XQuery is a language that can be used to make queries to XML documents and generate result documents. XQuery contains the XPath 2.0 language as a subset. Comparable in performance to the data query language SQL, XQuery can be used to issue complex queries to XML documents. XQuery is a declarative language and is syntactically oriented to the Structured Query Language (SQL), which also optimizes these algebraically based expressions over the elaborate path specifications of XPath.
XQuery is a query language that does not have the limitations of XPath or XSLT. XQuery has been standardized by the World Wide Web Consortium (W3C) since 2007, with various language stems such as Quilt, YATL, or XML-QL incorporated into the W3C's recommendation in addition to XPath. A special aspect of XQuery is that query processing such as the order of evaluation, access paths or optimizing mechanisms like index structures are completely handled by XQuery itself - the user only defines conditions in advance and then gets a valid result. This is another reason why XQuery is an alternative to XLST (XSL Transformation) for some use cases, since the structure of a result document can also be specified in the XQuery request.
XQuery as a functional query languageXQuery is defined as a functional query language - without consideration of higher-order functions - and was designed, among other things, to complement the approach implemented with XPath 2.0 for identifying arbitrary sets of nodes within XML documents. For example, XPath requires that:
- That the construction of custom result types is not possible, and as a result the result is always an element or attribute set.
- The structure of the XML input document must be known beforehand.
- Path expressions are often complex and confusing.
- The result of an XQuery query is always a completed XML document.
- The functions of XQuery can be combined arbitrarily.
- Strict typing is supported by the XML schema
- Operations can be applied to all data types defined by the XML schema.
- No side effects, for example on adjacent data, may occur in a query.
- Processing of data-oriented and document-oriented documents.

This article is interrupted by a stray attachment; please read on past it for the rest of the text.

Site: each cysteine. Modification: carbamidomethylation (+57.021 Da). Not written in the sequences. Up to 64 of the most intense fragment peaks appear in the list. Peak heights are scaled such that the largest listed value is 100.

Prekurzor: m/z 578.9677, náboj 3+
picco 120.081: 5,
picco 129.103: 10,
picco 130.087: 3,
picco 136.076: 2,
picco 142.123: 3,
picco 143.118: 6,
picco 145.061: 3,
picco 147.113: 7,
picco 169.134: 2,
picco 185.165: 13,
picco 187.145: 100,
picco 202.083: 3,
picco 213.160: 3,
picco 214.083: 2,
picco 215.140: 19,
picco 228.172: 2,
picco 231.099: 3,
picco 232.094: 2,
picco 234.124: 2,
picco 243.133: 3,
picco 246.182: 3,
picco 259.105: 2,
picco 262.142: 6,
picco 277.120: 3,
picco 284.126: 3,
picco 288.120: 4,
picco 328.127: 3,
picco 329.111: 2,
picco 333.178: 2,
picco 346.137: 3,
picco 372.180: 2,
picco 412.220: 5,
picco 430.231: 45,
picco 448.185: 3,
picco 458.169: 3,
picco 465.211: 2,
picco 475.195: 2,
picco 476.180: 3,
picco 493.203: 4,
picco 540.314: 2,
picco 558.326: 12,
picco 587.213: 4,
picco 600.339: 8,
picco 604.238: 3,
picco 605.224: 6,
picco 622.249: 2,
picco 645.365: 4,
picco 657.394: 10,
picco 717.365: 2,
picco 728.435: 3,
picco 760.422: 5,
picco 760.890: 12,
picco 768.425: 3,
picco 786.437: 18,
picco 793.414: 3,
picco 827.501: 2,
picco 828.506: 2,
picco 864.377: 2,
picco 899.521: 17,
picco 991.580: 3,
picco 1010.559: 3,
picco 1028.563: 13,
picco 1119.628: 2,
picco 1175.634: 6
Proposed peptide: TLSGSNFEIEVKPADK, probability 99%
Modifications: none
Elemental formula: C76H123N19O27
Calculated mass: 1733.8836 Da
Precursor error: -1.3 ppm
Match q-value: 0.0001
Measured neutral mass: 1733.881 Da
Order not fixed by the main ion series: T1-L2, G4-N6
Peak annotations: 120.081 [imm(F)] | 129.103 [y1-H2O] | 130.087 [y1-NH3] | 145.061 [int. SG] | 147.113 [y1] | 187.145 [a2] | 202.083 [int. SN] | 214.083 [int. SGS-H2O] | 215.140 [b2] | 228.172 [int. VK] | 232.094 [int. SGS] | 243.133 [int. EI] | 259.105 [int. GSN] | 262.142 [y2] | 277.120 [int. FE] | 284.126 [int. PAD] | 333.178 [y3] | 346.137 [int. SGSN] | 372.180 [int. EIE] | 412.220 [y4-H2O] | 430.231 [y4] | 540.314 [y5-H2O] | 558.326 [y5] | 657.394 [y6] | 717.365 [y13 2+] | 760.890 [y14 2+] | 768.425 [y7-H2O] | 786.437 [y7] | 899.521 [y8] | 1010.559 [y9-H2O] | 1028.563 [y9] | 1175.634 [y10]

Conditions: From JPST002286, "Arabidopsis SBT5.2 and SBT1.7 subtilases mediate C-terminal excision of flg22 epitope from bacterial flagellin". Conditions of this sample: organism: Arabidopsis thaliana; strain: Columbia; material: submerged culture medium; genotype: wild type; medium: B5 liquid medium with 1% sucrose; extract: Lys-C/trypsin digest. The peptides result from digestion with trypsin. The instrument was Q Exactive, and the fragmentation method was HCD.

- The extraction of configuration files.
- The use of XQuery in the context of the Document Object Model (DOM).
- The queries to native XML repositories.
- The support of catalog search.
- The embedding in different syntax environments.
- Filtering and cleansing of data streams.
- Querying XML documents so that binary documents can be generated again from XML data.
Data model of XPath and XQueryXPath 2.0 and XQuery are based on a common data model - the XDM - whose components are nodes, atomic values and sequences. An XML document is converted into a tree of nodes. Analogous to the information units existing in an XML document, a distinction is made between up to seven different node types. Sequences are composed of atomic values or nodes and form an expression in XQuery. Likewise, all functions of XQuery work on the basis of sequences. The central expression in XQuery is the FLWOR expression, which can be used to formulate complex expressions in XQuery. This is used to make queries to an XML document as well as to support the generation of new XML documents. FLWOR is an acronym - composed of for, let, where, order by and return - and has a similar position as a SELECT-FROM-WHERE query in a SQL database.
XQuery already provides the user with a convenient set of functions and operation to map the power of expressions and their functionality. Furthermore, XQuery provides the ability for the user to define functions, and functions must always reside in a namespace.
XQuery can process data from different input sources. In addition to those derived from the above-mentioned requirements, this also includes, for example, parts of XML documents that are requested via the Web using a URI, a collection of documents from documents, or data that is stored in a relational database with an XML front end.
A so-called XQuery processor is a program that parses, analyzes and evaluates queries. An XQuery query is evaluated within a context. The context of an expression are those statements that are used to parse and evaluate the expression. XQuery differentiates between static and dynamic contexts. XQuery processors are available as open source as well as commercially. The W3C provides a list of these processors at the link below.